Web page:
'They all look the same': How our race perception is developed early

Crowds waving Australian flags Source: AAP

New research has found that children exposed to a multitude of different races and faces are better able to tell people of different ethnicities apart as adults.

When a Sudanese-Australian fashion model was recently confused for another model of African heritage in a magazine feature, a debate about racism unfolded.

The model, Adut Akech, accused the magazine of disrespecting her race because it used a photo of another model of Ugandan background in a feature about her.

But new research has found that an inability to recognise people of different races may not be entirely about racial prejudice.

Rather it could be a lack of exposure to different ethnicities as a child.

Researchers from the Australian National University discovered social contact during childhood can reduce - and even eliminate - what is described as the 'other-race effect'- the inability to tell people of different ethnicities apart.

Crowds are seen at the Brisbane Royal Exhibition show, locally known as the Ekka, in Brisbane, Wednesday, August 14, 2019. (AAP Image/Jono Searle) NO ARCHIVING

"If you have exposure to members of different ethnic groups up until the age of 12, you're less likely to have this other-race effect. You're more like native recognisers," study co-author Kate Reynolds told SBS News.

The researchers say while racial prejudice can play a part in the other-race effect, the study findings could not point to racism as the key factor.

"We were able to also show that the kinds of patterns we talk about in this paper couldn’t be explained through peoples' prejudice," Professor Reynolds said.

"This is a pattern ... that can't be explained by people's negative attitudes towards different ethnic groups. It's part of the way in which the cognitive human brain works that it has developed these abilities and is not necessarily explained by people's attitudes or experiences.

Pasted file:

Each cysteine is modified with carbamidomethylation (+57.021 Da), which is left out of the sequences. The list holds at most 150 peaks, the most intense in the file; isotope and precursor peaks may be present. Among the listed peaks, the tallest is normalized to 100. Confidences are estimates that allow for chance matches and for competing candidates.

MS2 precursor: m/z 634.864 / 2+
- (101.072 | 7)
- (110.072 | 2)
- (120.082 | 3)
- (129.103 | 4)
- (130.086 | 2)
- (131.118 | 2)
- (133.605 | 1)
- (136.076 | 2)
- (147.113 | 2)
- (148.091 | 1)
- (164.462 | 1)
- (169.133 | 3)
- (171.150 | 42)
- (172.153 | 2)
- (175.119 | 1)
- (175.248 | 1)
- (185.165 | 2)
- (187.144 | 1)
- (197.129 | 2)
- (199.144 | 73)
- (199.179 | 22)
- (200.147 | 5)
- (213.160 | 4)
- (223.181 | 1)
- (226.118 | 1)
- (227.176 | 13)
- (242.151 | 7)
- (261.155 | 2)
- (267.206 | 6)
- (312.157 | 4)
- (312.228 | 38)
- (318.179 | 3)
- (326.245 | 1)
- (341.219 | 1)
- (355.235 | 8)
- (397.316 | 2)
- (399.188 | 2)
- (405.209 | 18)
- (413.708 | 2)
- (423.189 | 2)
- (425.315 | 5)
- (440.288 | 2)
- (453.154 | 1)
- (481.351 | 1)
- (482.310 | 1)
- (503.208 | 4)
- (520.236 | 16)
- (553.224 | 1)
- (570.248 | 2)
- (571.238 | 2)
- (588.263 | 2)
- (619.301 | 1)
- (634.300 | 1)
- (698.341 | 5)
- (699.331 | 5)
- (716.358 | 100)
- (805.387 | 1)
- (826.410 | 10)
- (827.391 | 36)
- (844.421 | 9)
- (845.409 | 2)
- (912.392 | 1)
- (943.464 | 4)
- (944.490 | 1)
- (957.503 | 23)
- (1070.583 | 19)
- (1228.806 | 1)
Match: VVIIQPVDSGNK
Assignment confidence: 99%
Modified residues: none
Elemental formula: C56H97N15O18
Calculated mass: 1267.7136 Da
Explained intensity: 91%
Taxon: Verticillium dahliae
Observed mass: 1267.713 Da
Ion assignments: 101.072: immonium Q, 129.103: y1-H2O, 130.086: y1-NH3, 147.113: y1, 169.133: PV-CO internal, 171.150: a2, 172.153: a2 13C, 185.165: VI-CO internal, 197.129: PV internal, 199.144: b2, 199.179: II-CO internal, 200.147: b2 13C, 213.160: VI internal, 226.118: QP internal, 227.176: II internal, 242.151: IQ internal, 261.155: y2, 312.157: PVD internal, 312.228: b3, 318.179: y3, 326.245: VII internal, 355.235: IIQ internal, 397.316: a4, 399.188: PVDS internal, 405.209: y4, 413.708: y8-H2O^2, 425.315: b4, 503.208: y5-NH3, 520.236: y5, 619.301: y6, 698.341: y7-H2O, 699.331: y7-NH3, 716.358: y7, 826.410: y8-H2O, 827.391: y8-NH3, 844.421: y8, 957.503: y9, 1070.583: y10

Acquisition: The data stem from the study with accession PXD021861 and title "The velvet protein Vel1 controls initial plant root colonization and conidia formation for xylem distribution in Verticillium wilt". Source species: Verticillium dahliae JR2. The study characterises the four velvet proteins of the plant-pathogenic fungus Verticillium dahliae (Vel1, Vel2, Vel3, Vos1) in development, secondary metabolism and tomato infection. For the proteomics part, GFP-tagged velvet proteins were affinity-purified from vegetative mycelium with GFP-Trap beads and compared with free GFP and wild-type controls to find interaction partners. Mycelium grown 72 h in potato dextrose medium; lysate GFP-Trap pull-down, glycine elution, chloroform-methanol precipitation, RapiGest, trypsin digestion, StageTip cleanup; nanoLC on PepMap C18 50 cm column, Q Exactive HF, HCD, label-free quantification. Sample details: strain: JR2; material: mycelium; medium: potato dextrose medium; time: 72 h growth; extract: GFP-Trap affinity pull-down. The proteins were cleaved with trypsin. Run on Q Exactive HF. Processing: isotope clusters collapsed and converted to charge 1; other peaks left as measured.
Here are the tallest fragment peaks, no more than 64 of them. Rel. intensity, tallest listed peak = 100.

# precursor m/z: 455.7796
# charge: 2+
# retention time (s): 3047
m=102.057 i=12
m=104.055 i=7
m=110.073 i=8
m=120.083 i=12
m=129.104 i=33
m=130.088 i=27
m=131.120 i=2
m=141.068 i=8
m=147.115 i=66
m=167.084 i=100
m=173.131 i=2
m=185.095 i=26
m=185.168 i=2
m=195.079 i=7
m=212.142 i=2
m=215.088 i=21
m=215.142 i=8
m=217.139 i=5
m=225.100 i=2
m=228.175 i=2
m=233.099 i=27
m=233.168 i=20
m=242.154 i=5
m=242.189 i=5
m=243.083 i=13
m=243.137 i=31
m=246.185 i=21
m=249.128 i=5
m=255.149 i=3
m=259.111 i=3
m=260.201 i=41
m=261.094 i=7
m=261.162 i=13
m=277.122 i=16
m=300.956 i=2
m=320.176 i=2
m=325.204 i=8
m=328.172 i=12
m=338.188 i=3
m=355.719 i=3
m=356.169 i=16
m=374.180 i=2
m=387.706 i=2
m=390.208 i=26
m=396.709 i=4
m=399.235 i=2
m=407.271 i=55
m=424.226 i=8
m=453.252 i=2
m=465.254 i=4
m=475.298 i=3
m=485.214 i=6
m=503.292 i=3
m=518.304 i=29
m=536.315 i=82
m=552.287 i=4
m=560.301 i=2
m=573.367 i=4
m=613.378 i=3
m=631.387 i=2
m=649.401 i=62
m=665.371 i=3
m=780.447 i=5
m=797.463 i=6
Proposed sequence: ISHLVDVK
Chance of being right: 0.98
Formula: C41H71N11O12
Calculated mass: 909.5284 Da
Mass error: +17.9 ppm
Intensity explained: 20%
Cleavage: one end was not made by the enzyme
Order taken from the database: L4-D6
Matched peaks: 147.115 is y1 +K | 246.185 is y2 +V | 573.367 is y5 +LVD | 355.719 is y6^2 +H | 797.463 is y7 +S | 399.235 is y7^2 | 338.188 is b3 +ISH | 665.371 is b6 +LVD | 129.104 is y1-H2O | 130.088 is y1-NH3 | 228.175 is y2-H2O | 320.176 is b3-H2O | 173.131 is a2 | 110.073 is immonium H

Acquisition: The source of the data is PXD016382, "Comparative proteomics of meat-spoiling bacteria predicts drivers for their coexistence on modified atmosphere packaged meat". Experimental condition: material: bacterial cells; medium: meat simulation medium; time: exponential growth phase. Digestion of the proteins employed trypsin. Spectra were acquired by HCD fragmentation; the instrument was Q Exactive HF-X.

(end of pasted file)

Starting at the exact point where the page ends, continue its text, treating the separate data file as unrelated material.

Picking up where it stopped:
"There is something else other and above that might explain why they are not very good at recognising people from other ethnic groups."

Like learning a language

The exposure range – from birth to 12 years old – was a crucial window in which human face recognition system is shaped and, much like learning a language as a child and then as an adult, it gets more difficult to discern faces of other ethnicities the older you get.

Improving social contact with other races as an adult - even over several years and involving many other-race friends - produced no improvement, the study found.

"After that developmental window you have to work very hard to train your brain to overcome this other-race effect," Professor Reynolds said.

"So it's like learning a second language - you can do it but it's much harder."

Jobs for those better at facial recognition

There have been serious consequences of the other race-effect, for example with passport misidentification and in the court system.

One of the most well-known cases of wrongful conviction based on flawed eyewitness identification was the case of American man Ronald Cotton, who spent 10 years in jail for rape and burglary before DNA evidence exonerated him in 1995.

Australia's first Muslim film festival brings greater diversity to Australian film
Australia's first Muslim film festival brings greater diversity to Australian film

Professor Reynolds said jobs that require facial recognition could be for those who have had lots of exposure to different ethnicities as a child.

Otherwise, training programs for adults were crucial.

"Being aware of it and being aware of this developmental window might mean that in certain kinds of jobs you might be more inclined to do quite a bit of training and develop training programs to improve people’s capacity to minimise the other-race effect," she said.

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